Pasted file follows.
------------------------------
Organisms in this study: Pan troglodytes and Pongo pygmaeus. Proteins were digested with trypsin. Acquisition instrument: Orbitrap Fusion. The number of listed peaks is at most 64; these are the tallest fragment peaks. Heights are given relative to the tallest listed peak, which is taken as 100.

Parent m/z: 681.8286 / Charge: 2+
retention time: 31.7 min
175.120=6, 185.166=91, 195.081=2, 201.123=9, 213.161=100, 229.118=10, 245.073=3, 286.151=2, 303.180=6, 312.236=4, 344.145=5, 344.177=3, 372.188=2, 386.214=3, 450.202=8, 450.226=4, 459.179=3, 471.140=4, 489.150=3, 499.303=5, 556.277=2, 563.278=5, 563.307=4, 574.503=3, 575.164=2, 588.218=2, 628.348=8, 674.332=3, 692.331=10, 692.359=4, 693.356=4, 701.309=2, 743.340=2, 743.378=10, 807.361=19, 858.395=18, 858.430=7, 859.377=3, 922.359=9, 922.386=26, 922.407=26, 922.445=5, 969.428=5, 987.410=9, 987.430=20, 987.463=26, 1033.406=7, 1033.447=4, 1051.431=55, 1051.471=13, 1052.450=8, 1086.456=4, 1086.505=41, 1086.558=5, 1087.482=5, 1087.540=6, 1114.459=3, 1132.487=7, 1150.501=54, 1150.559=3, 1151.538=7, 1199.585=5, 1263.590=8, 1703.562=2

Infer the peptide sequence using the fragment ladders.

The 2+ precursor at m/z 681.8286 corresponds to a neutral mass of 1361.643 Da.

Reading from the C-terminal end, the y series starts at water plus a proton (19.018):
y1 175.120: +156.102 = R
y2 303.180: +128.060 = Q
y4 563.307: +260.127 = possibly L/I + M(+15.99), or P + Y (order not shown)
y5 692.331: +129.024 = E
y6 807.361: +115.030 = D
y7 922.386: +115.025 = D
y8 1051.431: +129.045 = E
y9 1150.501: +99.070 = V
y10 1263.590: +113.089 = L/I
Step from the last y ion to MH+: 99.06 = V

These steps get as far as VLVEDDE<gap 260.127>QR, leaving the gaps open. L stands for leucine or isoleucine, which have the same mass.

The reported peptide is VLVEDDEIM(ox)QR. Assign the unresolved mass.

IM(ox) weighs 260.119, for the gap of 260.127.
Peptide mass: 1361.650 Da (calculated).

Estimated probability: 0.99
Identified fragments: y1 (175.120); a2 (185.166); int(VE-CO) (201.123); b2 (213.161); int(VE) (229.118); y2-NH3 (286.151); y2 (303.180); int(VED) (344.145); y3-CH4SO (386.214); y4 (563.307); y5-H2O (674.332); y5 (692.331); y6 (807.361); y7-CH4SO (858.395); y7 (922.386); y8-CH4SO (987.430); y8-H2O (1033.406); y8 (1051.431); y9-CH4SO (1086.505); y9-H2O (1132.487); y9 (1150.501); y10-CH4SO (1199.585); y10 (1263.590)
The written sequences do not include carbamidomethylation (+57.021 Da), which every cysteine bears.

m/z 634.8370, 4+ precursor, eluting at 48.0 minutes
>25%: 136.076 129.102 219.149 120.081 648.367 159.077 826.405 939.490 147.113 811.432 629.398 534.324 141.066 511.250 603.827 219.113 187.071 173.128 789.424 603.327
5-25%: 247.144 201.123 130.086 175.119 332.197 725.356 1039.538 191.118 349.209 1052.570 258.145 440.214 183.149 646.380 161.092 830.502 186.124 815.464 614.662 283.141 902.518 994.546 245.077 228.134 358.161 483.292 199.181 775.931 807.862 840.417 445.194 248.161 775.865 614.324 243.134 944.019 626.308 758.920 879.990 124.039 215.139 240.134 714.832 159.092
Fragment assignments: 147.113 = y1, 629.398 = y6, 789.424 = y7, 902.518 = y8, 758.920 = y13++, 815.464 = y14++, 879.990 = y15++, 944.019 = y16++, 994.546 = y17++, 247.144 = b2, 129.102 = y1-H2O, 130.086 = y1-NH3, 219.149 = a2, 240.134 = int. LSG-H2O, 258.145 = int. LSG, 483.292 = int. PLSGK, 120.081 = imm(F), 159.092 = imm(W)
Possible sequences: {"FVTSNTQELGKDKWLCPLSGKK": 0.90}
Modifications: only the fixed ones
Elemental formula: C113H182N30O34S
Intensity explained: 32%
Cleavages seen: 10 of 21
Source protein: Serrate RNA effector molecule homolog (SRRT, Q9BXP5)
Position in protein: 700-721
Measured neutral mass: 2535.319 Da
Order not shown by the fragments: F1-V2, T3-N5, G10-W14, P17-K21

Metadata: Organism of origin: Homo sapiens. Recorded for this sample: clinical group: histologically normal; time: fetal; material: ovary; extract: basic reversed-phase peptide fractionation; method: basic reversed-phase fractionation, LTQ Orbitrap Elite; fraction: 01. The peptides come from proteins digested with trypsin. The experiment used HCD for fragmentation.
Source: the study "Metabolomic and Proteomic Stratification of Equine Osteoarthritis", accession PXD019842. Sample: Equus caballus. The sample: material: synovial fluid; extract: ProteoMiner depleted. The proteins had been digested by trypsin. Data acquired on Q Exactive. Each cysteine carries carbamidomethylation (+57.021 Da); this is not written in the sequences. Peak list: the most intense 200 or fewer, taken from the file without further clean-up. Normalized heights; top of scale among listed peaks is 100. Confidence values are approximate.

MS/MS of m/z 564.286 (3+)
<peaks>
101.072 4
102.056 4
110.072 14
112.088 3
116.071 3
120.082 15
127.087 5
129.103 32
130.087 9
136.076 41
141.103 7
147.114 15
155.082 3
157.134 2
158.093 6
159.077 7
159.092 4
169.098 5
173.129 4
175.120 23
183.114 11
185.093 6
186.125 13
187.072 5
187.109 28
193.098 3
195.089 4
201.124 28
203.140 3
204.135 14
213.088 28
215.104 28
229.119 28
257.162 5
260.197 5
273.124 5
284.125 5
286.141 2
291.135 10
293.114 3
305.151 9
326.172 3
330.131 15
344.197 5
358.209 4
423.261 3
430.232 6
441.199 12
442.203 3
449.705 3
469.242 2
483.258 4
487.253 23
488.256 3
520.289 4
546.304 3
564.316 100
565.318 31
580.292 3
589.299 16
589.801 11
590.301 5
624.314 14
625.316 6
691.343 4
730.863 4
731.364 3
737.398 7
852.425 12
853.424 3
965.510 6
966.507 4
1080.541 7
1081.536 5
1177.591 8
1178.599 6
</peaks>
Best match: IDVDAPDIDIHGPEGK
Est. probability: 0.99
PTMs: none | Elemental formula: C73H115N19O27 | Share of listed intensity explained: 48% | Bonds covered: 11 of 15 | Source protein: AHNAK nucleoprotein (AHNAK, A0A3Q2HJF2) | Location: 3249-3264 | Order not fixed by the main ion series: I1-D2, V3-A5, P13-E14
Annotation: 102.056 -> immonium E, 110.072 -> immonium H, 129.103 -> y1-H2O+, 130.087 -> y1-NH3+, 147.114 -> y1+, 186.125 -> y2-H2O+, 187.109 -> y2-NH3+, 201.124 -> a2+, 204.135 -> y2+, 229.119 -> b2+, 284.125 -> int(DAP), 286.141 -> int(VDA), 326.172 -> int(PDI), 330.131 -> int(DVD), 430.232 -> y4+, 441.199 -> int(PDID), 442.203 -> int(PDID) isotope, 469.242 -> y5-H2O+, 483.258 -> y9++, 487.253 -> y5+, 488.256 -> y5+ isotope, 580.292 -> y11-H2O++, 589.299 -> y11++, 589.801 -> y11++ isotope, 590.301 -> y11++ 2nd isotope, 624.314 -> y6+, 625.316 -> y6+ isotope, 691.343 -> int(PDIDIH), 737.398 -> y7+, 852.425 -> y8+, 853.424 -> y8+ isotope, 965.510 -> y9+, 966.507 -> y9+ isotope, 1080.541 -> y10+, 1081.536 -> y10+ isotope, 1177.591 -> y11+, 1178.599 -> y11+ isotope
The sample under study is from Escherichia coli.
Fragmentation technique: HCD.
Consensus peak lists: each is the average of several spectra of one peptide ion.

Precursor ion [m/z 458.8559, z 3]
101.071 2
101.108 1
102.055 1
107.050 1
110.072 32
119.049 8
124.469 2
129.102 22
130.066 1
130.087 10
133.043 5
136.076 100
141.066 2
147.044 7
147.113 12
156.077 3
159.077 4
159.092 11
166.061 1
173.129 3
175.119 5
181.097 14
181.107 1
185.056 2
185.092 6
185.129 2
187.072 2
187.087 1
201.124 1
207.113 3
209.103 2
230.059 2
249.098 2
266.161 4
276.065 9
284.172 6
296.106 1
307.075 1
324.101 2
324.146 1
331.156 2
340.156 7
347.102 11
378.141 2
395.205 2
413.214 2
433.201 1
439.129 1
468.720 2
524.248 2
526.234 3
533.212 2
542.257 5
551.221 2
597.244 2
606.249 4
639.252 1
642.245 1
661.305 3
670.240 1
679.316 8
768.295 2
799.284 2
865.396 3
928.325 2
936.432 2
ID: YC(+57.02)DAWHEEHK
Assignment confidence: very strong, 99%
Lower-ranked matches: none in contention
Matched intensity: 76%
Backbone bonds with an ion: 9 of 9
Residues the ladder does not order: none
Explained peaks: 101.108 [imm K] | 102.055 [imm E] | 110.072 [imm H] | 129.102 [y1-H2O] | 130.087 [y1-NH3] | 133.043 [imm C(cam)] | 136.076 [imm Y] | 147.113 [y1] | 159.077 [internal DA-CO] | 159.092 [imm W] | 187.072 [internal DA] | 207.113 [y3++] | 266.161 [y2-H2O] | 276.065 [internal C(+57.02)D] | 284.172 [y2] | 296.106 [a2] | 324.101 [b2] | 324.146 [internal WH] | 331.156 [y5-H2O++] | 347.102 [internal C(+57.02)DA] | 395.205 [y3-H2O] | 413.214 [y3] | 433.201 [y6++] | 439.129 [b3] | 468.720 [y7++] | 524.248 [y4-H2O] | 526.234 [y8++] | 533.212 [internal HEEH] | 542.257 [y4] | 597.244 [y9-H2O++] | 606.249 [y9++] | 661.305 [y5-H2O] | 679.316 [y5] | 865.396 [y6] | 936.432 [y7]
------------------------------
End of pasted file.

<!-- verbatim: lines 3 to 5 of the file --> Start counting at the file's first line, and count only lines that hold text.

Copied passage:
retention time: 31.7 min
175.120=6, 185.166=91, 195.081=2, 201.123=9, 213.161=100, 229.118=10, 245.073=3, 286.151=2, 303.180=6, 312.236=4, 344.145=5, 344.177=3, 372.188=2, 386.214=3, 450.202=8, 450.226=4, 459.179=3, 471.140=4, 489.150=3, 499.303=5, 556.277=2, 563.278=5, 563.307=4, 574.503=3, 575.164=2, 588.218=2, 628.348=8, 674.332=3, 692.331=10, 692.359=4, 693.356=4, 701.309=2, 743.340=2, 743.378=10, 807.361=19, 858.395=18, 858.430=7, 859.377=3, 922.359=9, 922.386=26, 922.407=26, 922.445=5, 969.428=5, 987.410=9, 987.430=20, 987.463=26, 1033.406=7, 1033.447=4, 1051.431=55, 1051.471=13, 1052.450=8, 1086.456=4, 1086.505=41, 1086.558=5, 1087.482=5, 1087.540=6, 1114.459=3, 1132.487=7, 1150.501=54, 1150.559=3, 1151.538=7, 1199.585=5, 1263.590=8, 1703.562=2

Infer the peptide sequence using the fragment ladders.